July 2, 2010; Source: Wall Street Journal | Some nonprofits can rival their for-profit competitors for market share in some industries, even though they serve only a low-income clientele compared to for-profits’ style of following the money. The Wall Street Journal reported that the nonprofit builder Habitat for Humanity ranks eighth on the list of the nation’s largest home-builders according to Builder magazine, just above Ryland Group and just behind Hovnanian Enterprises.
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Partly this is due to the continuing demand for Habitat’s homes for people with low incomes—Habitat’s closings were down only 3 percent in 2009 compared to a 30 percent decline in Ryland’s production and a whopping 50 percent downturn in Hovnanian’s closings. Part of Habitat’s volume is attributable to its increased attention to rehabs, including rehabs of foreclosed homes. But Habitat did this as an operation with a lot of volunteer components, including many volunteer construction personnel as well as the sweat equity of eventual home purchasers—and all while in a nonprofit recession which for Habitat meant a 9 percent decline in charitable contributions causing a layoff of 8 percent of Habitat’s paid staff.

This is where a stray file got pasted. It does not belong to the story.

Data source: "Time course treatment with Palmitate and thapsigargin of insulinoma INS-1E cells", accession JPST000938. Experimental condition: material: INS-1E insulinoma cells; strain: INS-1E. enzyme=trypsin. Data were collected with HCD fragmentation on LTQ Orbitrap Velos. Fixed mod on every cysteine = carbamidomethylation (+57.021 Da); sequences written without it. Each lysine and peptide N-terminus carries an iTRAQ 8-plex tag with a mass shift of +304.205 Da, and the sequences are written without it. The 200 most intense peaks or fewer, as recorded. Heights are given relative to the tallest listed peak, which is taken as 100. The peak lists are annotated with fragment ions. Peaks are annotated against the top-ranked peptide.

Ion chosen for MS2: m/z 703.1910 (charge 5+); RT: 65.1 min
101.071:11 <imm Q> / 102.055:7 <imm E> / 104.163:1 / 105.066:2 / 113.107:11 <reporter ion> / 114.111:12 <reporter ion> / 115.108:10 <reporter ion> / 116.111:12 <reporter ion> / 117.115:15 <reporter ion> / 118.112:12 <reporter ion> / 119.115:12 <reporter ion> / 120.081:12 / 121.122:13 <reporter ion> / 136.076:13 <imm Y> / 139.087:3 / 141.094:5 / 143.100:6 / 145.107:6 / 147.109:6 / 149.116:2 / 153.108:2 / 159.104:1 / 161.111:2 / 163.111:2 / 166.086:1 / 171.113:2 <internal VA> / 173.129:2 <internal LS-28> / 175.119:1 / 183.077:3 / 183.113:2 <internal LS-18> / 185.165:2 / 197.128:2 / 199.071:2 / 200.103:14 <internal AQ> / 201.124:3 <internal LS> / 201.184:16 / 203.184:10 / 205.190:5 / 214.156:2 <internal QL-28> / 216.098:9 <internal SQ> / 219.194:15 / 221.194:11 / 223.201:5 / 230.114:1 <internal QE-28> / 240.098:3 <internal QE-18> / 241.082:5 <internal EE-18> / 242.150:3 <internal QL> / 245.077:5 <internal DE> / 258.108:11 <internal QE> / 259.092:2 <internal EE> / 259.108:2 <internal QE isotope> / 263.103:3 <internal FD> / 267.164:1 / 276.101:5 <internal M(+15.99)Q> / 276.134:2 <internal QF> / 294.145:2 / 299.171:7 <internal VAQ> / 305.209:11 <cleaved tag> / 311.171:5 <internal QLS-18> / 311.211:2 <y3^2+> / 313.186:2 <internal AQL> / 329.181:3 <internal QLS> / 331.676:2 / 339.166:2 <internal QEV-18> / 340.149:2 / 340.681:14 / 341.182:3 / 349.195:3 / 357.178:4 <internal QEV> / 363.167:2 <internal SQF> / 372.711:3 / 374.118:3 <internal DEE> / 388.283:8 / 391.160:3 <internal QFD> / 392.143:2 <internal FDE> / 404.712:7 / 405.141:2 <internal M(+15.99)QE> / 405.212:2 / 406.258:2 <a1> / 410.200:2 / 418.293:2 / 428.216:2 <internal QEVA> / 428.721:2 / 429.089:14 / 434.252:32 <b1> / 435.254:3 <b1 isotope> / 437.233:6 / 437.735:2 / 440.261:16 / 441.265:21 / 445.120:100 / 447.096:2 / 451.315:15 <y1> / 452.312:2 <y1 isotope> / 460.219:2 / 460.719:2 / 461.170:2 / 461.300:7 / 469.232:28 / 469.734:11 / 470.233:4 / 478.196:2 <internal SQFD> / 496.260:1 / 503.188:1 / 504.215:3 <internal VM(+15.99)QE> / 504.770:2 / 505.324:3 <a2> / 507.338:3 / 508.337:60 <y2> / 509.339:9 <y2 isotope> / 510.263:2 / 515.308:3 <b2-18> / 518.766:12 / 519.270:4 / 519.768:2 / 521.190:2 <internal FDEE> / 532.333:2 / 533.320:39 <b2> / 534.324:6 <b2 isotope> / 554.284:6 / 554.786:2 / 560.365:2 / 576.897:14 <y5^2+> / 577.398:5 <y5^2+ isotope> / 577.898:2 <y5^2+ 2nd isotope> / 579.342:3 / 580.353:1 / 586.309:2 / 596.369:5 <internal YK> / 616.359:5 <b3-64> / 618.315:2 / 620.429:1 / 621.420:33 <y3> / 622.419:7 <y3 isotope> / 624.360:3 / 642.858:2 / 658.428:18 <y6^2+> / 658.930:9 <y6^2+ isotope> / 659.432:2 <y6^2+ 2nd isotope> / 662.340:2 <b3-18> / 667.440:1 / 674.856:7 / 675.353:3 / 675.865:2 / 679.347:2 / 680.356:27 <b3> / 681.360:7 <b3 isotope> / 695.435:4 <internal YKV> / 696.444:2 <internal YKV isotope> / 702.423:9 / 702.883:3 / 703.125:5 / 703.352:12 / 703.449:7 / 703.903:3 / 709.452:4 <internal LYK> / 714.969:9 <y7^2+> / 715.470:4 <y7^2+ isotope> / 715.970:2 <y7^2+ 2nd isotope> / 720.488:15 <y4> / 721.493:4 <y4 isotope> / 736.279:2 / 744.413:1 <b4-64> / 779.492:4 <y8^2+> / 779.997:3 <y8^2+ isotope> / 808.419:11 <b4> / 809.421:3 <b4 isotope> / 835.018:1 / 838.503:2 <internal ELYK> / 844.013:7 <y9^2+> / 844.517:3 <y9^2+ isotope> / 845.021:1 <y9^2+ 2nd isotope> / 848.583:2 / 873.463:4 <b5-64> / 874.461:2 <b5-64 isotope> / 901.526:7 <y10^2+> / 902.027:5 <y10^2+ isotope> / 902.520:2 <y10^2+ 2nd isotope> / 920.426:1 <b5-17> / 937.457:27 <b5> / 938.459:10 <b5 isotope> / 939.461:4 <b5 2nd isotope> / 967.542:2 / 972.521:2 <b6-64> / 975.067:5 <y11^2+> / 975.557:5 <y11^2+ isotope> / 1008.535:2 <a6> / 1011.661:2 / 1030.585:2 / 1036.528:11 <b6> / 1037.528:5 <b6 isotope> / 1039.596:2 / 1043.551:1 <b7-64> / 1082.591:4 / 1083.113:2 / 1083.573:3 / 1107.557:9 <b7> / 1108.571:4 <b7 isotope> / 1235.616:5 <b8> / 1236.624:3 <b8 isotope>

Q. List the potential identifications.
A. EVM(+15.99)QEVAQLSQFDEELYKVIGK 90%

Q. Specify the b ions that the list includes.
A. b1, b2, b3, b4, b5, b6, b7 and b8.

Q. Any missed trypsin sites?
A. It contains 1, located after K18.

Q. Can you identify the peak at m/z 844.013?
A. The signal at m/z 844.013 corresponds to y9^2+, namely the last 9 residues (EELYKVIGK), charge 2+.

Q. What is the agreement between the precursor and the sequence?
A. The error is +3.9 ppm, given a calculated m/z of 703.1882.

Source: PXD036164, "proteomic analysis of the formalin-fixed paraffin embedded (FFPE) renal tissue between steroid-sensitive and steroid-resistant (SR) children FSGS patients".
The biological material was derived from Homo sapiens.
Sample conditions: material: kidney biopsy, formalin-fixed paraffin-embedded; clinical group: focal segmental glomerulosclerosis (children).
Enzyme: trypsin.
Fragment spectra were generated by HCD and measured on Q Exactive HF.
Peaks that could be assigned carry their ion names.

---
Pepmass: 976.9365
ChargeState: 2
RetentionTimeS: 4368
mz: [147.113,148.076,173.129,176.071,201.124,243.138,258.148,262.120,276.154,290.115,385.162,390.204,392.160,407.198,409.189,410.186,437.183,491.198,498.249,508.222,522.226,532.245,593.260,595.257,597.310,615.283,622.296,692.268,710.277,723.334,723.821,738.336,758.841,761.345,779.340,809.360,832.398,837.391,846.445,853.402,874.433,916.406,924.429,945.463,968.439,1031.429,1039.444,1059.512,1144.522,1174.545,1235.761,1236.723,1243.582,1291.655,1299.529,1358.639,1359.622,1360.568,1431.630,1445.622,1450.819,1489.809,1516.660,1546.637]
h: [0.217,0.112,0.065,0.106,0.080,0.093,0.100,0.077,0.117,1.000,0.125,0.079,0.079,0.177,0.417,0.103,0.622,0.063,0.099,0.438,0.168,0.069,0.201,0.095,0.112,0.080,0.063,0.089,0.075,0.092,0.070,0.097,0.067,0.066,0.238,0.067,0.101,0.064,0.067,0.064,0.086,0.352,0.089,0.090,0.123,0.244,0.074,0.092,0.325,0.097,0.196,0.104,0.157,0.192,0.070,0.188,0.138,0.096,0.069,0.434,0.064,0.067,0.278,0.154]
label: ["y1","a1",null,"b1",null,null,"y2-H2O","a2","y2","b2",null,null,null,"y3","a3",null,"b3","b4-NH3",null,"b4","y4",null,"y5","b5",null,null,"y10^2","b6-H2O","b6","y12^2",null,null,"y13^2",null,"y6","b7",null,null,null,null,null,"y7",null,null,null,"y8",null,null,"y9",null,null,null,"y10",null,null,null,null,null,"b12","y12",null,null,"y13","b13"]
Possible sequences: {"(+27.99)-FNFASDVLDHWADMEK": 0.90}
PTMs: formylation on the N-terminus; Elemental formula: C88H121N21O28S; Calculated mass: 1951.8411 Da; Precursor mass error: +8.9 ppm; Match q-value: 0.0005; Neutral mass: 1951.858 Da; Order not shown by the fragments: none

Habitat’s construction program isn’t quite as tightly centralized as some of its bottom line-focused commercial competitors—many local Habitats function relatively independently. Nonetheless, Habitat’s network is producing at a decent clip despite the recession and housing market collapse. Many would have thought that the Habitat model of volunteer/sweat equity production simply wouldn’t generate volume, but passing Hovnanian and chasing Ryland puts Habitat into the league of the nation’s truly productive housing developers—even as a nonprofit.—Rick Cohen